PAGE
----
Powerful Themes (1/4)

I’ve mentioned before that I have, in essence, four favorite bands. There’s Blind Guardian, whose magnus opus Nightfall in Middle-Earth tells the story of the Silmarillion; then Rhapsody (of Fire), who sing of the Enchanted Lands; of course Kamelot, the only American band I really like; and finally Týr, who hail from of all places the Faroe Islands.

These four artists are in some ways quite similar. They all, except Týr, play a style of music known as power metal (though all in quite different ways); Týr plays what I think is a related style, viking metal. (Incidentally, all of them blur at least somewhat the lines the demarcate their genre – I don’t think you can be a great band if you view genre definitions as unbreakable.) It seems to me, however, that though these groups are quite similar in style, their subject matter differs greatly.

This post will be about Blind Guardian.

This German band portrays itself as a group of wandering bards, singing tales to lighten the hearts of those that hear. This fits perfectly with their band’s theme, which I postulate is that of mythopoeia.

Many of their songs – “Imaginations from the Other Side”, “The Bard’s Tale”, “Skalds and Shadows”, etcetera – are about this very idea. Take these lines from the last of those:

Just hand me my harp
And this night
Turns into myth
Nothing seems real
You soon will feel
The World we live in
Is another skald’s
Dream in the shadows

Not all of their songs are about this directly – NiME itself is entirely a concept album, after all – but they all reflect this sentiment. All of the songs are, I think it could be said, self-consciously artistic; they are not just acts of mythopoeia, they are about acts of mythopoeia. They are about, though often indirectly, art – about telling stories.

Take “A Past and Future Secret”, about the King Arthur legend. A minute or so in, you hear this chorus:

My song of the end
I had seen it in my dreams

And take that concept album NiME that supposedly had no self-reference. First of all, they chose as the basis for their concept album the Silmarillion, written by the master of mythopoeia, Tolkien. Second, the album is constructed so that every actual song has an “interlude” to go with it – not really a song, just a short dialogue or somesuch to bring the sotry along. Track 5 is “The Minstrel”, and in it Fingolfin says,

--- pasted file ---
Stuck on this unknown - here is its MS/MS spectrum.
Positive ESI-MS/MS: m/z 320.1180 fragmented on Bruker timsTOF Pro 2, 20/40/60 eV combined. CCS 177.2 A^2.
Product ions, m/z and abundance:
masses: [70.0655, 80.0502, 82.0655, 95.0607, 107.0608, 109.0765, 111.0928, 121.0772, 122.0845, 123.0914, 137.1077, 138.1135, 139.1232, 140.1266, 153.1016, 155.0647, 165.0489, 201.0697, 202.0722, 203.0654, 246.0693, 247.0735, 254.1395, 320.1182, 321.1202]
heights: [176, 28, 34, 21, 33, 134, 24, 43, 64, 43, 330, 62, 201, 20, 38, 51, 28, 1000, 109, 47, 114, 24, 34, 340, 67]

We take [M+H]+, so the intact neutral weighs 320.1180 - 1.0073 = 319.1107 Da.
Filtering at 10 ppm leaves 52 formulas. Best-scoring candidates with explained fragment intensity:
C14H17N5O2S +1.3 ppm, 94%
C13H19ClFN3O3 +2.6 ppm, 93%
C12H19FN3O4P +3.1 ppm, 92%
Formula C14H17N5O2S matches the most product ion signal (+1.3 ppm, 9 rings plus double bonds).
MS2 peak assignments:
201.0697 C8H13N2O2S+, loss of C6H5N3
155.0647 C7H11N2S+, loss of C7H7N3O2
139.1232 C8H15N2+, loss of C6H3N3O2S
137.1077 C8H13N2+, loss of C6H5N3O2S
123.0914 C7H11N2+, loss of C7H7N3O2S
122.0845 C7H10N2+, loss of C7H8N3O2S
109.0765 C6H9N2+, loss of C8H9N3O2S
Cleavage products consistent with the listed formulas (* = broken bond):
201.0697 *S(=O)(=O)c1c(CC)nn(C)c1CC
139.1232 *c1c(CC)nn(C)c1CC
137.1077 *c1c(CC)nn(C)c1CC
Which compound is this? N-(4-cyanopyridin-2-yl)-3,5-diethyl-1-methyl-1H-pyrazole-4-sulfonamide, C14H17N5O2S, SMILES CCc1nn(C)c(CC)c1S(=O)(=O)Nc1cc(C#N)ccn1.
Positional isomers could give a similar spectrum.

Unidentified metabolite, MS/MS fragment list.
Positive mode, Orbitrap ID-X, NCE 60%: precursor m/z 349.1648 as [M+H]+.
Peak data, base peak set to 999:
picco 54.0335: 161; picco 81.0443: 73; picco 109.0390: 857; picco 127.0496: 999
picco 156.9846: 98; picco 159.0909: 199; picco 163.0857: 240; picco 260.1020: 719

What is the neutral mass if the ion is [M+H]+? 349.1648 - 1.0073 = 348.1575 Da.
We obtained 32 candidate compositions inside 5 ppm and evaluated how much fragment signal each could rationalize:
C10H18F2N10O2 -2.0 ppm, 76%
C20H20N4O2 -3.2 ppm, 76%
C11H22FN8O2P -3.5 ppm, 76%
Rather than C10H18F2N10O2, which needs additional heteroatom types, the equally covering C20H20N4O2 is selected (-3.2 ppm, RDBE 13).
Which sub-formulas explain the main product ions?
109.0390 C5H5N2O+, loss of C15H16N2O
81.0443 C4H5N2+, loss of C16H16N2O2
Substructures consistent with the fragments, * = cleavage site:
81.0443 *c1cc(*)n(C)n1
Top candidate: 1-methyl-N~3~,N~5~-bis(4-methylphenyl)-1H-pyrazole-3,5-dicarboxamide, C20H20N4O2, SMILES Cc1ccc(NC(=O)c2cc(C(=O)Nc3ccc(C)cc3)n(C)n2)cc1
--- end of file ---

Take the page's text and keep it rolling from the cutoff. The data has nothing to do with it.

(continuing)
So I stand still
In front of the crowd
Excited faces
Whar will be next?
I still don’t have a clue

And so on and so forth.

Finally, there’s the fact that their latest two albums are titled “A Night at the Opera and “A Twist in the Myth”. The significance of that should be obvious.

Now, what do I make of this?

Clearly I think they do a good job with it. After all, they’re one of my favorite bands. I have many of the same concerns, obsessed as I am with writings random stories and Wesnoth/Orbivm campaigns and trying to make them into actual art not just amusement.

But still, I wonder – is the meta-ness of this all really a good thing? If the best art is about making art, then how is art actually about anything? It can be taken to the extreme, and it then becomes too self-referential. If there’s nothing to ground the art it has no value.

So Blind Guardian’s meta-art seems to me to be, in a way, dodging the question. They should be singing about something else – what, I’m not sure exactly. And they do, much of the time. The problem is that the subtext is always “what does this mean for the bard and his audience?” That might not be a problem, but it strikes me as somehow wrong.

Also, if art ought not to be about art… it seems to imply that art is not the highest calling. That there are better things to do with your time than what the artist does. In which case, why should the artist bother? I find that a rather depressing thought. I know intellectually that art isn’t the most important thing we can do in this life, but it is very hard to motivate yourself to make art if you don’t have that illusion to some extent. At least it seems like that to me sometimes.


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